Clemson Tigers (24-9) vs. Villanova Wildcats (20-12)
When: Friday, 9:40 p.m.
1. "Clempson," as some locals refer to it, resides in the city of Clemson in the northwestern region of South Carolina known as "The Upstate." It was opened in 1893 as a military academy exclusively for Caucasian males, serving as one of the rare instances of racial discrimination in the South. The school later abandoned its military curriculum and started its rich tradition of admitting hot, bangable women that would make your penis explode in 1955. Notable Clemson alumni include tabloid television anchor Nancy O'Dell and noted statesman/multiculturalist Strom Thurmond, for which the university's Strom Thurmond Institute is named ... I think.
2. The HNIC.Head coach Oliver Purnell came to Clemson from Dayton in 2003, where he had led the Flyers to two NCAA berths in four years. He has served seven times as an assistant to the US Men's National Team. He also won an NCAA Division II title with Old Dominion as a player in 1975. Oh, and he blogs, albeit infrequently. Clemson also has an assistant coach named Shaka Smart. It's worth passing along.
3. Weak Down The Stretch.The Tigers won their first 18 games of the 2006-07 season, but shit the bed in conference play and had to settle for a 1-seed in the NIT (they lost in the championship game of that tournament). Although Clemson boasts a better mark in the ACC this season, they've suffered losses against Florida State, Charlotte, Ole Miss, and Miami, none of whom are currently ranked. The Tigers also took North Carolina to OT twice, but lost both times.
And Some Actual Player Info...A slogan commonly seen on car decals promoting the aforementioned fuckability of the female student body reads, "Clemson Girls, Best In The World." Ballers Junior K.C. Rivers, senior Cliff Hammonds, and spohomore Trevor Booker have been the best in the world for the Tigers, having started every games this season through March 1. Hammonds leads the team in points, assists, steals, and minutes. —Monday Morning Punter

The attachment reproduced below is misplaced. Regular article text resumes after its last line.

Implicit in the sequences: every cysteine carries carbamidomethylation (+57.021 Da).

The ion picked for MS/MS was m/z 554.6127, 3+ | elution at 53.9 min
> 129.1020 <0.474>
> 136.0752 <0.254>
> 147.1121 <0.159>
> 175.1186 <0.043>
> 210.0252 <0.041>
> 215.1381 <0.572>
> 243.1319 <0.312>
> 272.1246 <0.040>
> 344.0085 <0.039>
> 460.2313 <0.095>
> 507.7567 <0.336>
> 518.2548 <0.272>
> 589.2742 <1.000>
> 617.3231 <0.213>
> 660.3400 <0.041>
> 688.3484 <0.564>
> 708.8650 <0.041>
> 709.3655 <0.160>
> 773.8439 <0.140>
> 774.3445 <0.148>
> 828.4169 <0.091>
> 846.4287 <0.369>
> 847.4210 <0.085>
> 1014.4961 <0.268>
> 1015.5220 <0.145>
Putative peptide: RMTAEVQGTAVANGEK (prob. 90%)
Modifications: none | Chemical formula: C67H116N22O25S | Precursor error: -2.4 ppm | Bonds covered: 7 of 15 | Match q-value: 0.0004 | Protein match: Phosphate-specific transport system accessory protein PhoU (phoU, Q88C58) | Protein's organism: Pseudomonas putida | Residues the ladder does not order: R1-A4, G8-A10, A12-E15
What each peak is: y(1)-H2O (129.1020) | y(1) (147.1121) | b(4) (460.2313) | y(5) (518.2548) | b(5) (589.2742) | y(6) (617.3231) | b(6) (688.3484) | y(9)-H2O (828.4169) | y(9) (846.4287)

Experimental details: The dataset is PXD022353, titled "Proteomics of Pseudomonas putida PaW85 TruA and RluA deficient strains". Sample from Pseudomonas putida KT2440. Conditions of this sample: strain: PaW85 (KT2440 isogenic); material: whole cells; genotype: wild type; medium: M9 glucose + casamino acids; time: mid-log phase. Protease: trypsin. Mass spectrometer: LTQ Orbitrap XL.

1. I Got A Name. As if it wasn't rare enough to find one young African-American with the name Corey, Coach Wright went out and found two: freshman guards Corey Stokes and Corey Fisher, both McDonald's All-Americans in high school. Each has shown tremendous promise in their limited time on the court (Stokes is an 89percent free-throw shooter, and Fisher is third on the team in points and steals per game). Not since the days of Mssrs. Feldman and Haim has such untapped, dual-Corey-based potential lay waiting to be sprung upon an unsuspecting America.
2. Operator (That's Not The Way It Feels). Whereas most college athletic programs are content to limit their scandals to recruiting violations and date rape, Villanova's athletes strive to achieve a more genteel form of notoriety. And so, enter the phone cards. On two separate occasions, in 1996 and 2002, Villanova students were busted for unauthorized use of calling cards (a violation of an NCAA rule prohibiting extra benefits to student athletes), the latter incident resulting in a suspension of twelve players on the active roster which carried over into the 2003-04 season.
3. New York's Not My Home. Jay Wright's first coaching gig was at Hofstra University, which offered him a rich recruiting environment among the private schools and public playgrounds of New York City and Northern New Jersey. He continued to scout for players in that area even after landing the head coaching position at Villanova. In 2004 Wright recruited Kyle Lowry, a scrappy guard from Cardinal Dougherty High School in Philly. While a significant portion of the current underclassmen still hail from Brooklyn, the Bronx and North Jersey, local players such as Reggie Redding and Shane Clark show that Wright is now willing to seek talent further south along the Northeast Corridor. — Chamomiles Davis